One cold November night, teenagers Will and Rosie meet while sitting around a bonfire, surrounded by their school friends including Rosie’s twin brother, and Will’s good friend, Josh. At first glance, we’ve met this couple before – the shy, straight-A girl who falls for the handsome, wrong-sides-of-the-track boy. But as we follow Will and Rosie on their will they/won’t they journey in the book of Claire Daverley's _Talking At Nigh_t, we realise things are never quite as they seem.
This beautifully written book begins in a small town in the 1990s and is split into three parts entitled ‘before’, ‘after’, and ‘long after’ (as the book unravels we learn the reasons behind these headings). It follows our couple’s complicated relationship over the next several decades, as they both attempt to navigate the challenges familiar to all of us, from parental expectations to the complexities of family dynamics, love, loss and grief.
‘The characters of Will and Rosie lived in my head for a long time before I started writing this book,’ author Claire Daverley tells Grazia. ‘The dialogue between the two of them kept cropping up in my mind, until one day I felt it was time to get their characters down on paper. I never intended to write a love story, but I’ve always been fascinated by the human condition, and the light and the dark of who we are.’
Is the character of Rosie based on herself? ‘Everybody asks that of an author’s debut, but while my emotional fingerprints are all over her – like the fact we both went to Oxford University and her sense of perfectionism – she’s entirely fictional. In fact, I think the way she lives her life, always trying to do the right thing by everybody and not always herself, is very relatable to most women.’
Along the way, we meet a cast of keenly observed characters, from Will’s loving grandma, who acts as a surrogate mother after his own deserts him, to Rosie’s emotionally icy mother, who makes it clear she has high expectations for her only daughter.
‘They had a really challenging relationship,’ explains Waverley. ‘But if you look closely there’s a lot of love and tenderness in their relationship. Like many parents, Rosie's mother just wants her to do and be her best, but she often goes about it the wrong way by pushing her daughter so hard. I had the backstory of so many characters, like Will and Rosie’s mothers, in my head while I was writing the book, so despite everything I have a lot of empathy for them, and the other surrounding characters.’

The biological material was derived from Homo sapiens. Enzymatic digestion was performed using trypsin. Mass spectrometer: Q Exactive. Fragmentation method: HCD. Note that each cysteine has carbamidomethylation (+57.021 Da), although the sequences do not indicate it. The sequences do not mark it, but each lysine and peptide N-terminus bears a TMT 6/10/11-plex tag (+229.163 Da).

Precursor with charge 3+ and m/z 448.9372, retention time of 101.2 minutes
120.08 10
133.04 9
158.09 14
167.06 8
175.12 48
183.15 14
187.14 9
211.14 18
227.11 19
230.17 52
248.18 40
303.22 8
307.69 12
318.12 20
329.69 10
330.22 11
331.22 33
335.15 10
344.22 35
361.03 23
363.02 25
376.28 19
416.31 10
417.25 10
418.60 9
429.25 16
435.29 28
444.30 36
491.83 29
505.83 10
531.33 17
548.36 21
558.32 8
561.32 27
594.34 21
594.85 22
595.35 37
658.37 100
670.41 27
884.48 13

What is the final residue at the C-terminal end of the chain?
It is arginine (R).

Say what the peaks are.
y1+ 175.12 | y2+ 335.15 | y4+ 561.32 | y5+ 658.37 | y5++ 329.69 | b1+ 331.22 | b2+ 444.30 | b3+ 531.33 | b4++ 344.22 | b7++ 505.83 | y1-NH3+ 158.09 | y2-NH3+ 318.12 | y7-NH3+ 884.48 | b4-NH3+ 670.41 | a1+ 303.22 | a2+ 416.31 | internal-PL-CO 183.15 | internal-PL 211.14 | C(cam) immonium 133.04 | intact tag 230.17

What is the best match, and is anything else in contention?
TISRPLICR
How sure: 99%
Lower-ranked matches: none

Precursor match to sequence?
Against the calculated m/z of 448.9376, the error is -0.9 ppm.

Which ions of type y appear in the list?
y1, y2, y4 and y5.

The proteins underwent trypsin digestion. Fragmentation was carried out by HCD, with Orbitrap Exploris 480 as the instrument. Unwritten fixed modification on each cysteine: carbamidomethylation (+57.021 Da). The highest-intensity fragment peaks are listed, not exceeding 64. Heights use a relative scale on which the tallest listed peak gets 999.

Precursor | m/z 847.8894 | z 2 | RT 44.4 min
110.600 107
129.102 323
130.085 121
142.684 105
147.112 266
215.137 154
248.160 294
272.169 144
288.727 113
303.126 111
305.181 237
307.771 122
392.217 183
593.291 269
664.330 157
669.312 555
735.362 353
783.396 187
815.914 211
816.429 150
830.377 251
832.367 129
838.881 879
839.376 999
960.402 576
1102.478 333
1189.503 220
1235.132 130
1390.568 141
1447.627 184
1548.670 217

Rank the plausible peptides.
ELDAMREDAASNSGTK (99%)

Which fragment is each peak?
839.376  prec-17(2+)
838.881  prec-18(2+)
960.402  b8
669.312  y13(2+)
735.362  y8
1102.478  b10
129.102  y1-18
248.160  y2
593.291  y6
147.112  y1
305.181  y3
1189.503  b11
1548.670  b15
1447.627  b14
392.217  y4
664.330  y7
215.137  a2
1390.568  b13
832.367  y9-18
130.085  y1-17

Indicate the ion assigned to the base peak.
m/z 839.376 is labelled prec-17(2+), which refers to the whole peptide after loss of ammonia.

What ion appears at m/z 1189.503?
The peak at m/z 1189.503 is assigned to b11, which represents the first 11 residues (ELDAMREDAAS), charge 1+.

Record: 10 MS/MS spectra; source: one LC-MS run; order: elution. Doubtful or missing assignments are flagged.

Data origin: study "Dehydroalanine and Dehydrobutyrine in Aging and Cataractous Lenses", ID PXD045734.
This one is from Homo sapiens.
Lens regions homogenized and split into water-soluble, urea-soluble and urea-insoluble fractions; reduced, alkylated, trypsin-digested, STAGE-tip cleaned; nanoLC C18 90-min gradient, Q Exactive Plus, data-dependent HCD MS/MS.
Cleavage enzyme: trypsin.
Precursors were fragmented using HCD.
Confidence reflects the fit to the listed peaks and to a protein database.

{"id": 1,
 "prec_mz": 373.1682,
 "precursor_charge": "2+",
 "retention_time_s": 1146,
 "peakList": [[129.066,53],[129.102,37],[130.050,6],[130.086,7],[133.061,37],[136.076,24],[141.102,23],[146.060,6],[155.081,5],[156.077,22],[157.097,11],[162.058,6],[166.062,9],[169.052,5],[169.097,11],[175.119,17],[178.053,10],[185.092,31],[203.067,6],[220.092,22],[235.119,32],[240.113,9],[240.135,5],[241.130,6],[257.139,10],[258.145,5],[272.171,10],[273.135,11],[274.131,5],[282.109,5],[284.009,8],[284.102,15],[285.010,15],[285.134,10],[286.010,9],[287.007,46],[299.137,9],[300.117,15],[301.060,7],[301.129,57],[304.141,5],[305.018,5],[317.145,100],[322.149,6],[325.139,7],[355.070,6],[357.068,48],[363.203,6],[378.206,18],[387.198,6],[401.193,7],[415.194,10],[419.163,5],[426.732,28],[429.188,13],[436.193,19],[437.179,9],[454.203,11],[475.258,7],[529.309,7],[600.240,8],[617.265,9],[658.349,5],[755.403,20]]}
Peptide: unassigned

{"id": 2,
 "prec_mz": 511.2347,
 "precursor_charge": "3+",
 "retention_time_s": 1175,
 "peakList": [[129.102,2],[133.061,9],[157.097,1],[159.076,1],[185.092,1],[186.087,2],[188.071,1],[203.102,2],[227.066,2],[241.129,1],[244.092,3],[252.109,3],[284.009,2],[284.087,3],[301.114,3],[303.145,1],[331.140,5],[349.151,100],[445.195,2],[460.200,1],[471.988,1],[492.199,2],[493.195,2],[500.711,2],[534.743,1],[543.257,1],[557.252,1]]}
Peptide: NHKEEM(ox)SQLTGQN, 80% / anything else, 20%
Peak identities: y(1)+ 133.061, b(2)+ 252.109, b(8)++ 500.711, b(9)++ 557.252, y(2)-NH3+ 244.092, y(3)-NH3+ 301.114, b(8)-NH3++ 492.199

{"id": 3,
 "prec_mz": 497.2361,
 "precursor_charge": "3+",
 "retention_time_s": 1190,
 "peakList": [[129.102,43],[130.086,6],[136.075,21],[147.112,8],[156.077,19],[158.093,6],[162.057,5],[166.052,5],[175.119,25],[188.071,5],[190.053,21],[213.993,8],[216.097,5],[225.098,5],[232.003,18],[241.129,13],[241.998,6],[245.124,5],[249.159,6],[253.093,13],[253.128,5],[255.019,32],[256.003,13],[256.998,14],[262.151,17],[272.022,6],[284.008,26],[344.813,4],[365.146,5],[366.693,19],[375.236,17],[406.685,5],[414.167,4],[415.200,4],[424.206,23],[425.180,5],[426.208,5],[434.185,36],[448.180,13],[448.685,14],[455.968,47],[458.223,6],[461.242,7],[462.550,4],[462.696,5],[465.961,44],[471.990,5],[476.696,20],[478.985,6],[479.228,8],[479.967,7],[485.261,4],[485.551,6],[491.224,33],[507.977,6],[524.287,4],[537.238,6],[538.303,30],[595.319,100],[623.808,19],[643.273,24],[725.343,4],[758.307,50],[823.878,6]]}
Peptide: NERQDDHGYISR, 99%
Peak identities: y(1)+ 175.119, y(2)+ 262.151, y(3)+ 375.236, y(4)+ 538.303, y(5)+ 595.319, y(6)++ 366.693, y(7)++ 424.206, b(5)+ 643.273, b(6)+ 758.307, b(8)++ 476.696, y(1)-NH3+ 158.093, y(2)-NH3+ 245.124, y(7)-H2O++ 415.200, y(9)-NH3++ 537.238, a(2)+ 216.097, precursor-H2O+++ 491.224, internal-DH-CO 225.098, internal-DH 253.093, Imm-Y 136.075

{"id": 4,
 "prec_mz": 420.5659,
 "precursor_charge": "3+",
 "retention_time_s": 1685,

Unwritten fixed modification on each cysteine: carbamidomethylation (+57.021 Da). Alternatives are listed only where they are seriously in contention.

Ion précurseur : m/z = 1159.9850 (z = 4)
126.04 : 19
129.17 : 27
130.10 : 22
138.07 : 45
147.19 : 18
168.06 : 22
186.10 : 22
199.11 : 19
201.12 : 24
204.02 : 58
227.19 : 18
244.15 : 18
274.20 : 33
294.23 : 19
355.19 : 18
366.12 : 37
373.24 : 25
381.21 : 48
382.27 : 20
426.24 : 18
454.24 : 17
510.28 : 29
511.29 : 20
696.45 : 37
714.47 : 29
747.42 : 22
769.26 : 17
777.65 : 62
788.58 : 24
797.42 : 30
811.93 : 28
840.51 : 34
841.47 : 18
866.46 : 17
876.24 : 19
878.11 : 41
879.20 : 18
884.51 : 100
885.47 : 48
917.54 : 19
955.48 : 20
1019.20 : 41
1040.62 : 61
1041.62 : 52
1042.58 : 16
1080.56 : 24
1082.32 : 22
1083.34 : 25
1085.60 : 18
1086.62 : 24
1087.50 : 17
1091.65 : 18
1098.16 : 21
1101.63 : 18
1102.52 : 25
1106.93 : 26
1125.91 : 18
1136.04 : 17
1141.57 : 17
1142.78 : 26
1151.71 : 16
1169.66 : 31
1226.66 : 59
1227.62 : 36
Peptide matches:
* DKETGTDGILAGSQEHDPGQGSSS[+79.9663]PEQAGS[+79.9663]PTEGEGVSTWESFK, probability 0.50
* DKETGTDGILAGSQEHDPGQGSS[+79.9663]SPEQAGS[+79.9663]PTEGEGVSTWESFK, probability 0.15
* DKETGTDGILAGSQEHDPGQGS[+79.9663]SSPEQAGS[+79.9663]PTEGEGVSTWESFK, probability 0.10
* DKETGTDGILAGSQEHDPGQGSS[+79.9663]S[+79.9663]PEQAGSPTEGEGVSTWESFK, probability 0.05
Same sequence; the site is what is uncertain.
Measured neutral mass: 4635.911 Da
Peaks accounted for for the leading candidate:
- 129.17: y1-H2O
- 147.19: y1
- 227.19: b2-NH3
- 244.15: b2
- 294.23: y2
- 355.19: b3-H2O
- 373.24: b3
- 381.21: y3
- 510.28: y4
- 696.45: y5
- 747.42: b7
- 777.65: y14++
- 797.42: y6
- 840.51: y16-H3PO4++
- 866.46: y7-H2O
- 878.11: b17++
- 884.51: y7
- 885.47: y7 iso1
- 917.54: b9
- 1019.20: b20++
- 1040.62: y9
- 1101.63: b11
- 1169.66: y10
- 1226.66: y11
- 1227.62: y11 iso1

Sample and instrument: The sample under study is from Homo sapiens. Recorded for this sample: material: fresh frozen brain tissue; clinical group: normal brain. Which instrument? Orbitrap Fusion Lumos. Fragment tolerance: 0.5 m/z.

At its heart, this is a love story between two people who, in spite of the odds, keep finding their way back to each other. ‘Despite herself, all Rosie has ever wanted is to be beside Will because he makes her life so much better,’ says Waverley. ‘What that looks like is for the reader to find out. But their relationship doesn’t end tied neatly in a bow with a Hollywood ending, because life just isn’t like that.’
Grazia Book Club gives its verdict:
‘Talking at Night really captures the intensity of first love, and the frustration of unfinished sentences and unexpressed feelings, as well as the waves of grief that spill into every area of our lives, over and over.' Jane
‘The story of Rosie and Will spans decades and will enrapture you from the start; an unlikely pair that share a mutual tragedy that connects them forever. The writing in this book got me hooked and their journey kept me reading. I loved it!’ Chloe
‘Be prepared for a book hangover. The dreamy prose and complex characters will leave you craving so much more. This may be Daverley’s debut novel but I’m praying it won’t be her last.’ Fiona